The Risk of Data Breach

There is not a merchant, cardholder, issuer, or acquirer who wants to hear the words data breach. The impacts can be devastating, potentially affecting everybody in the transaction life-cycle, including innocent cardholders.
Our intent is not to frighten merchants, rather it is a wake-up call to data breach risk. If merchants ignore the risk, it can and will happen.
Merchants can and must be proactive in the face of data breach attacks. The best defense against fraud comes from being proactive, aware, and prepared.
How a Data Breach Happens
Professional hackers and data breach experts excel at their jobs. Yes, jobs – these criminals execute data breaches and fraud for a living. Because of this professional approach to fraud and hacks, merchants and cardholders cannot become complacent or live in hope they won’t fall victim.
To be successful, a professional hacker does the following:

  • Research. Savvy hackers look for merchants with security weaknesses. These vulnerabilities can include an open and free WiFi network, disgruntled employees, outdated security systems, relaxed attitudes to storing customer data, and any other holes in communication and security.
  • Invade. It is imperative for cybercriminals to move fast and efficiently. These hackers want to break in and move around freely without being noticed. This requires advanced technology, inventiveness, and confidence.
  • Attack. There are two primary attack methods: network and social. In a network attack, the criminal uses holes or weaknesses in the company’s IT infrastructure or network to access confidential data. A social attack takes advantage of the complacency of employees, tricking them into giving up secure information or access to databases. This can happen with a believable looking email that asks the employee to confirm their credentials or open an attachment that has embedded malware.
  • Steal. Once the criminal has successfully invaded and attacked the company, he completes his task by committing the theft.

Typically, fraudsters target companies that have access to confidential data. Common targets are healthcare organizations, online shopping merchants, social websites such as dating sites, government organizations, and credit providers. These types of organizations have access to personal data including credit card details, complete addresses, social security numbers, healthcare data, bank account information, and email addresses.
With this data, hackers have what they need to sell the data, apply for credit cards, go on online shopping sprees, steal directly from bank accounts, or more.
Costs of a Data Breach
One of the principal reasons for complacency towards data breach attacks is not understanding their true cost. Most people are made aware when hackers compromise a large organization and steal personal data. But unless it is a very high profile case, that’s where the story ends. There is little to no follow-up on what this data breach means for the organization – beyond the negative publicity.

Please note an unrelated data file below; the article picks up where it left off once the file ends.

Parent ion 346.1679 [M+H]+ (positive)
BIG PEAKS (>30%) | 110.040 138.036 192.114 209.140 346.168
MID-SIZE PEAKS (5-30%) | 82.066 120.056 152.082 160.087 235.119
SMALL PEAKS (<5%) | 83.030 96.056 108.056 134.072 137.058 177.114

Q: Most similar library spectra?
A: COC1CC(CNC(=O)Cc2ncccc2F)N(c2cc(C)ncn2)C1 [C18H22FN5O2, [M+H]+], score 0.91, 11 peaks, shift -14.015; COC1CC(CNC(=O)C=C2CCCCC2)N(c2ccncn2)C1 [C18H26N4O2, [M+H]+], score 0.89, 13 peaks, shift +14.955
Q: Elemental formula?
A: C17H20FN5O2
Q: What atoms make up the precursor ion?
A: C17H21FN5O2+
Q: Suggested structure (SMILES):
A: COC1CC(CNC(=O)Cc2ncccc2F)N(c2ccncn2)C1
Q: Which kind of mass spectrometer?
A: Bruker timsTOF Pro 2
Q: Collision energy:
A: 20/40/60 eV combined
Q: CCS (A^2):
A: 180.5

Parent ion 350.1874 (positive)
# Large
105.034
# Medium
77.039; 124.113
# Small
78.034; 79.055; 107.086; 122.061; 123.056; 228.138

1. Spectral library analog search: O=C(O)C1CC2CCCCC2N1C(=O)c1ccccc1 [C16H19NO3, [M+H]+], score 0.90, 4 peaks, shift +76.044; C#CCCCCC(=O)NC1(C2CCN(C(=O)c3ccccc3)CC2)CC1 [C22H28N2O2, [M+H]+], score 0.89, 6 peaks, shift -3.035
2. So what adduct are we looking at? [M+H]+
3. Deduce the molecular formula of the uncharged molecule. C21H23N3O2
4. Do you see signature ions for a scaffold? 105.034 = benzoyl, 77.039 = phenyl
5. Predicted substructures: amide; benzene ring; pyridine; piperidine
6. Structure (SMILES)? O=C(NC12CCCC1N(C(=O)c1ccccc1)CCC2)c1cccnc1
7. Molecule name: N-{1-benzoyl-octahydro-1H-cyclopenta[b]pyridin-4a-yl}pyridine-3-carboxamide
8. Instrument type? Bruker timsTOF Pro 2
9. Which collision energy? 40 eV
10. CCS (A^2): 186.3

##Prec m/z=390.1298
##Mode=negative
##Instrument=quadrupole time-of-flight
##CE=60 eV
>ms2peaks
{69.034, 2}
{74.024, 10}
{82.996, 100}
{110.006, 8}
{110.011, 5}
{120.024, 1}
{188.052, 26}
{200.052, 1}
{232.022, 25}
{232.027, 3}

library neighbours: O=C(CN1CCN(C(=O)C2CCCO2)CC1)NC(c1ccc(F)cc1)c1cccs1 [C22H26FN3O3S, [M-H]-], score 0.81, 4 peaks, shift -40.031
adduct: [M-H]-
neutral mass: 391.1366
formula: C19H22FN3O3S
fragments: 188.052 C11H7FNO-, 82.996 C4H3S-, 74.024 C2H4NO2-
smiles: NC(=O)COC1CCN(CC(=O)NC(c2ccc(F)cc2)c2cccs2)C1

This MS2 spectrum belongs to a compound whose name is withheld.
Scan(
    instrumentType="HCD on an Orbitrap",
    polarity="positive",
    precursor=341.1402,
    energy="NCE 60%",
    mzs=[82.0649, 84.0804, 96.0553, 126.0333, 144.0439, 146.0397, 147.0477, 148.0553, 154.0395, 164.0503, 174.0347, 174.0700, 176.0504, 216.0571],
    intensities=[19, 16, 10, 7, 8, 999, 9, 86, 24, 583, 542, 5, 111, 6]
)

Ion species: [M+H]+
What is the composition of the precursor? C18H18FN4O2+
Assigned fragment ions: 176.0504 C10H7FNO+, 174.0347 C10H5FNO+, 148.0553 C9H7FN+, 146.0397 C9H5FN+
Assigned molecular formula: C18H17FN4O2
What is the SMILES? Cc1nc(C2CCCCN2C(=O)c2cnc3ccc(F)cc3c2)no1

When considering payments security and fraud prevention, merchants should be aware of the hard and soft costs of a data breach:

  • Loss of merchandise. This is the direct result of data breach fraud when thieves use stolen credit cards to “purchase” merchandise with fraudulent transactions. This merchandise is never recovered.
  • Customer communication. Merchants and other organizations must be proactive in communicating with their customers about a data breach. There can be significant resource and time demands communicating the breach to victimized and at-risk customers.
  • Forensic review. Merchants are bound by regulations to undergo a forensic examination of their payment system after a data breach. The costs of this forensic review can range from $20,000 to $50,000.
  • Issuer and acquirer fees. Merchants impacted by a data breach absorb chargebacks and their associated costs. This translates into higher issuer and acquirer fees and for some merchants can lead to placement in chargeback monitoring programs.
  • Brand reputation. Recovering from a data breach is not easy, because the negative publicity can cause long-term brand damage. Merchants must be actively engage in communicating with their customers, investors, and other third-parties to mitigate the impact of a breach.

Be Proactive Against a Data Breach
One positive result that has emerged from the recent high-profile data breach attacks is the increased awareness of tried-and-true steps merchants can take to protect themselves from a similar attack. At the same time, cybercriminals constantly strive to stay one step ahead of preventative measures, so merchants must remain current with the latest payment solutions technology.
Merchants who are fully committed to payment solutions security and cardholder protection can address potential weaknesses and protect themselves and their customers from attacks.

  • Multi-layered fraud prevention. Choose payment solutions that employ layered fraud detection technologies to detect and stop criminals.
  • Be smart about data. Don’t keep any customer data on file, in the cloud, in a database, or on a USB drive.
  • Use encrypted communications. Work with industry experts to configure an encrypted communications network and payments solution.
  • Stay alert. Conduct reviews of your payment solutions, educate your employees on the risks and potential for data breach attacks, and know the signs of fraudulent activity.

Data breach attacks happen, but with the right partners they can be prevented. Contact us to learn more about how Verifi experts can help keep your network and payments data safe and secure.